In the first part of the exercises, your friend just stands on one spot and opens up to possible perceptions, while you take on different positions relative to him or her. Stand for a moment to his or her right and carefully observe how that feels for you. Then swap places: stand in front of your friend, and observe what changes for you. Then move again and stand to his or her left and observe again what has changed for you.
Do you feel something different in the three places, or does it all feel the same?
Which position feels better in relation to your friend? Share your observations with your friend, and swap roles. Stand still on a spot and carefully note any changes in yourself while your friend occupies the positions described previously. What do you feel now, and what changes? Which position that your friend adopts in relation to you feels better now?
Continue on with the second part of the exercise, and imagine now that your friend is your boss and therefore hierarchically above you. He or she stands still. This time you approach in a calm manner, first from the right, so that you end up to his or her right. Then you stand in front of him or her before finally moving left so that you end up on his or her left. Make a mental note of how you feel when approaching each position. Is there one that feels better, more enjoyable, or safer for you? Share your observations with your friend.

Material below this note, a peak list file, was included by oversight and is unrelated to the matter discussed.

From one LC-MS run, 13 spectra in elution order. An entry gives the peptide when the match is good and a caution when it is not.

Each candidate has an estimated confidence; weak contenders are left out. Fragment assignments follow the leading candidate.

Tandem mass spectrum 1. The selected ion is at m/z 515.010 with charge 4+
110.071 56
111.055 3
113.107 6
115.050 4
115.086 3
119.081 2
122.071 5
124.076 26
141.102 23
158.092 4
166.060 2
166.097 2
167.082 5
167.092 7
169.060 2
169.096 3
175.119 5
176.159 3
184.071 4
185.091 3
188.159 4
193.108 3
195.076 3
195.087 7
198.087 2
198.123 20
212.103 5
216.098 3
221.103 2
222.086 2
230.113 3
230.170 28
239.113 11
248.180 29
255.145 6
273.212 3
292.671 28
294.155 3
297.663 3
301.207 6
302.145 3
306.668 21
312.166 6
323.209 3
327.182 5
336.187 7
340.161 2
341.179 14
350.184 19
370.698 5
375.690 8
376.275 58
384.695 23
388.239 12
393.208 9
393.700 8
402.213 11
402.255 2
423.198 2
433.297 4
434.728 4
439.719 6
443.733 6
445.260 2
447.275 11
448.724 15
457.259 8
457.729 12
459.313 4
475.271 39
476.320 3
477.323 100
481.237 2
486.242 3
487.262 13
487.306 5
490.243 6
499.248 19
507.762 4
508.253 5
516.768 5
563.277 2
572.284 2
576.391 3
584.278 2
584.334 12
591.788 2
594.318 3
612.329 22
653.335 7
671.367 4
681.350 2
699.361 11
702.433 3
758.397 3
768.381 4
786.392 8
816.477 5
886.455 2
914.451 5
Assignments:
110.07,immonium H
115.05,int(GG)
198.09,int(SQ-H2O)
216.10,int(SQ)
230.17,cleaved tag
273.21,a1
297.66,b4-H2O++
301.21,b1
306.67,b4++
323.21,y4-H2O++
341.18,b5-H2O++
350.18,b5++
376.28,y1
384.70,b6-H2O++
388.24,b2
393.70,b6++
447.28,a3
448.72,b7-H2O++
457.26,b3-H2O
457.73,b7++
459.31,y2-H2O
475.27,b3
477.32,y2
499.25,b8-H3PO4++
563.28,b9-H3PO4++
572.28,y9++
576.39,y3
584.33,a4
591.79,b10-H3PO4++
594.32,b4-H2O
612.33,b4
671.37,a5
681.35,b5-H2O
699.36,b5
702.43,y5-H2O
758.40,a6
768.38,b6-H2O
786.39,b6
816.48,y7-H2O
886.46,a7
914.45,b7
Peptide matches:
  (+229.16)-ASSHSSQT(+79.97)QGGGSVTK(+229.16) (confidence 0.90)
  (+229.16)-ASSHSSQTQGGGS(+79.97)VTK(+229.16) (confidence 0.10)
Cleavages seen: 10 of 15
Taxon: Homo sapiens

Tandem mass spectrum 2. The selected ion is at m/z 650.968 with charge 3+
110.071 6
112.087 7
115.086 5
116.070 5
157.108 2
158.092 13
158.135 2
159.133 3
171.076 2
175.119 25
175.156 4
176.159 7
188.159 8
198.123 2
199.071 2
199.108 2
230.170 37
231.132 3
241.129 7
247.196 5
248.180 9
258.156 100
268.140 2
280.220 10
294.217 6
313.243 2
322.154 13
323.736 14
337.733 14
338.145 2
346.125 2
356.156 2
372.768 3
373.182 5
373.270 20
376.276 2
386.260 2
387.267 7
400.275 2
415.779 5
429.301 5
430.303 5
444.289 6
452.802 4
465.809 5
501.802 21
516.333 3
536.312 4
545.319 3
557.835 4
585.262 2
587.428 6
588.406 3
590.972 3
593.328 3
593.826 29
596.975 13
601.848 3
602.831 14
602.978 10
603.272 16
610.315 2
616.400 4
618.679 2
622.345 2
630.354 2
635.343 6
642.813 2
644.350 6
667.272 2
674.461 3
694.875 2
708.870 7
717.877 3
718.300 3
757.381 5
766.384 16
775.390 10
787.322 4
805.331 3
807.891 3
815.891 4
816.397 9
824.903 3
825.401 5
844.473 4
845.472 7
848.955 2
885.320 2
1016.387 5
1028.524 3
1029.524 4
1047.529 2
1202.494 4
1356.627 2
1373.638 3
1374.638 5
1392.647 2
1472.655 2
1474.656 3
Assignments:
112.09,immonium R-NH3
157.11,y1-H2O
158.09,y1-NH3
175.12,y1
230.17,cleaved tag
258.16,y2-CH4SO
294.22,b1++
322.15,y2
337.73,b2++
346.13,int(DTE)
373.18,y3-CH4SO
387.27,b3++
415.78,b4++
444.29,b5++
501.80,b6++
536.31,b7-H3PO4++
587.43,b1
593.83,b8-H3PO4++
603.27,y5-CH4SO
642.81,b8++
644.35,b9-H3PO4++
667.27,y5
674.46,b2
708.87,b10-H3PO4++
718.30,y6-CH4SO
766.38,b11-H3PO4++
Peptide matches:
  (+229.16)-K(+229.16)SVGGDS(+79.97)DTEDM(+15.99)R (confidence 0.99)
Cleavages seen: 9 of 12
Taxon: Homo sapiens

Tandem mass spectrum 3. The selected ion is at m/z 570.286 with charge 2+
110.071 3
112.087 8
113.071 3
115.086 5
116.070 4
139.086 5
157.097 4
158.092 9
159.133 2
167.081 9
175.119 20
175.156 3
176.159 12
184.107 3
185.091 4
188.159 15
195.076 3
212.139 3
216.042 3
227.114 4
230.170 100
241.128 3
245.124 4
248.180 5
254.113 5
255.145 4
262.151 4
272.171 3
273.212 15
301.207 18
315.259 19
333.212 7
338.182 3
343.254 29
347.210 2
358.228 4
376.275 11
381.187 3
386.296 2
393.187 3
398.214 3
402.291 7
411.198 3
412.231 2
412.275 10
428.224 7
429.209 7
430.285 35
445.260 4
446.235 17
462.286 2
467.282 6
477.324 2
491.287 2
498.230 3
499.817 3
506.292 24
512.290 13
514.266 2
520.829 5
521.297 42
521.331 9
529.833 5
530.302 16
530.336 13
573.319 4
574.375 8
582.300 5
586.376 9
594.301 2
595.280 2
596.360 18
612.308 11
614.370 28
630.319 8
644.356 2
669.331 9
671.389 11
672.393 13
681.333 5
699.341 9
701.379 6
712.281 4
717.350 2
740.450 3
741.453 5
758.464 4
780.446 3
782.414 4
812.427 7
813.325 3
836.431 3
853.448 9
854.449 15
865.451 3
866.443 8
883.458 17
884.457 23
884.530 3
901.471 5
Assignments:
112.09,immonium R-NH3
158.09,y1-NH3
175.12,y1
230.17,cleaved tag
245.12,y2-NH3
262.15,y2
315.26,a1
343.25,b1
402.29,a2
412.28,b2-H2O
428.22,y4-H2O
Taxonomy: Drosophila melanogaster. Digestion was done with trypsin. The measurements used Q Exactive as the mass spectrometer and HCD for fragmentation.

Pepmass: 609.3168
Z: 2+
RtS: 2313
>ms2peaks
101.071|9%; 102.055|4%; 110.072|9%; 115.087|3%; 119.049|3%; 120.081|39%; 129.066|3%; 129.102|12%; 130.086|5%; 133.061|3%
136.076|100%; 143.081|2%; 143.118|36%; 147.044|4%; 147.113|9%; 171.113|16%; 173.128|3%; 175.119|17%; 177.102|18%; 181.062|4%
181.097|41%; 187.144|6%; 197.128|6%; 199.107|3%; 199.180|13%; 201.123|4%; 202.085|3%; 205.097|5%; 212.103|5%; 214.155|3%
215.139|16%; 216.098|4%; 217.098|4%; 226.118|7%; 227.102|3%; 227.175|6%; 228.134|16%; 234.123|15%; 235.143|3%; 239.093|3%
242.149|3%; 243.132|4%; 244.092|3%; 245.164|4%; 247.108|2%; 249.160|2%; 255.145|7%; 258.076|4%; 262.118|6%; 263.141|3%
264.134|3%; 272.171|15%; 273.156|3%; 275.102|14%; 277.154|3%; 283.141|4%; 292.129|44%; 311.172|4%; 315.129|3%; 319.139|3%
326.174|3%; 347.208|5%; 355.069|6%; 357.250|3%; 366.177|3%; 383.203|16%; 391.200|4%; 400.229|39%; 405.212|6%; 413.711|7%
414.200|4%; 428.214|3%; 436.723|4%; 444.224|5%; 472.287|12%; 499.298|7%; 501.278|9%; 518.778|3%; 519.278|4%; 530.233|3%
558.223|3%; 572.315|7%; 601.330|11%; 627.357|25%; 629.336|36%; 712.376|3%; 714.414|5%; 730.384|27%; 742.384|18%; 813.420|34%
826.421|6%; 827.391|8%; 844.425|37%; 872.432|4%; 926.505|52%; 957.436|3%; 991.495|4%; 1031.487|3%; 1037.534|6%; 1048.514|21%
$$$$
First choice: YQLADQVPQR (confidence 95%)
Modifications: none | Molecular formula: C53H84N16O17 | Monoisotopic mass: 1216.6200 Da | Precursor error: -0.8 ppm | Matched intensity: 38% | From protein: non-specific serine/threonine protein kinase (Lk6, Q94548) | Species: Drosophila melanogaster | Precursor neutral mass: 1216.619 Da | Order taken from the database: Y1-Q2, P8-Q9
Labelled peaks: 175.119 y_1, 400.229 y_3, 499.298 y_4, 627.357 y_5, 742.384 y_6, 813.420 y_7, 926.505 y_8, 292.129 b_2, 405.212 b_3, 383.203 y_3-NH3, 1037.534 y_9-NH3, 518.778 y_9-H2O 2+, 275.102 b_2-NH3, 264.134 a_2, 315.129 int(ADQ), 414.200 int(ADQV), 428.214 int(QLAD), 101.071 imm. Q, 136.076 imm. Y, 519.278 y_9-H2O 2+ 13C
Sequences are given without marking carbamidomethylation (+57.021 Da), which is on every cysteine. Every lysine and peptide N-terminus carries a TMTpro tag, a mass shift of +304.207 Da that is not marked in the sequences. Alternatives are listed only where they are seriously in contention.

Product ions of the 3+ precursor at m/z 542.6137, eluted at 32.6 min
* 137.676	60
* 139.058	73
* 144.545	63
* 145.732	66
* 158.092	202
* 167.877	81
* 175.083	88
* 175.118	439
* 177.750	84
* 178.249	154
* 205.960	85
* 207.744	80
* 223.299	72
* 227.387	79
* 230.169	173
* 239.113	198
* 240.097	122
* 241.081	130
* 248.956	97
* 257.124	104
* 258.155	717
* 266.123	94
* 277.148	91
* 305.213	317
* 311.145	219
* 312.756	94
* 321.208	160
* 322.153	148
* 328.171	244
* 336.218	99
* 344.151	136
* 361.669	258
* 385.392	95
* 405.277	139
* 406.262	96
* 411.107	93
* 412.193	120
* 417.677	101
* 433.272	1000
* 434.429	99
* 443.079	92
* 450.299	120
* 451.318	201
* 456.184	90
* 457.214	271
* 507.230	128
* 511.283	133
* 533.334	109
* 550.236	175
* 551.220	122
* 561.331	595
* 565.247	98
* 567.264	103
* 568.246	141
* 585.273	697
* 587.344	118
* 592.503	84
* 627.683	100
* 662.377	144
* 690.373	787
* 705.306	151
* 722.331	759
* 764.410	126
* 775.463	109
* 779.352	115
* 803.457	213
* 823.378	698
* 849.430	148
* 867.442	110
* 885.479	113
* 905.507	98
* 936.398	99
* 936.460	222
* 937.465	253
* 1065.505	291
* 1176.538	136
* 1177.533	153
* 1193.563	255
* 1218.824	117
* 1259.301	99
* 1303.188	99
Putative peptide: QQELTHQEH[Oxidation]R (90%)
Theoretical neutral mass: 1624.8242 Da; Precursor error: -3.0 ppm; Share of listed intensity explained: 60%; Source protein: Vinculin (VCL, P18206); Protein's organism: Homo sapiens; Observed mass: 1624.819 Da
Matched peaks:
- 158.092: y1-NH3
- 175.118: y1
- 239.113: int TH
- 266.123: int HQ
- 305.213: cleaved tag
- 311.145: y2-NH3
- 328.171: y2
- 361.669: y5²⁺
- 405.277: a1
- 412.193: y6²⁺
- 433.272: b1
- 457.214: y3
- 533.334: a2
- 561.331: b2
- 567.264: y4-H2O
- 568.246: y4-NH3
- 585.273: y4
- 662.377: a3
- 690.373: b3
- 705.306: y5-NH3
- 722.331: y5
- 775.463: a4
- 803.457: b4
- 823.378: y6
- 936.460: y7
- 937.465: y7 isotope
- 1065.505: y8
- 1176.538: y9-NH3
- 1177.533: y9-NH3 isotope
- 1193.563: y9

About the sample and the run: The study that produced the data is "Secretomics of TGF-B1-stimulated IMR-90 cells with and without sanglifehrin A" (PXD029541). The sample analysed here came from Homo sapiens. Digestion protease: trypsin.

Do the exercise again, but now you are the boss and your friend approaches you from different directions. Do you feel the same or different with the three approaches? What differences can you observe? Which direction of approach is most pleasant? Try to look at your perceptions without judgment. Do you feel more energy or safer in any particular location? Which location or direction of approach allows you to communicate more easily?
I’ve been through this exercise with hundreds of people during training sessions and seminars with very similar results. In the first part of the exercise, the vast majority of participants say that standing to the left or to the right of someone is much more pleasant than standing face-to-face with them. In general, most people feel confronted when facing another person.
After the second part of the exercise, most participants indicate that approaching a person of a more senior position (higher up hierarchically) is generally easier when you do it from his or her left. Approaching face on was also experienced as confrontational and from the right as disrespectful.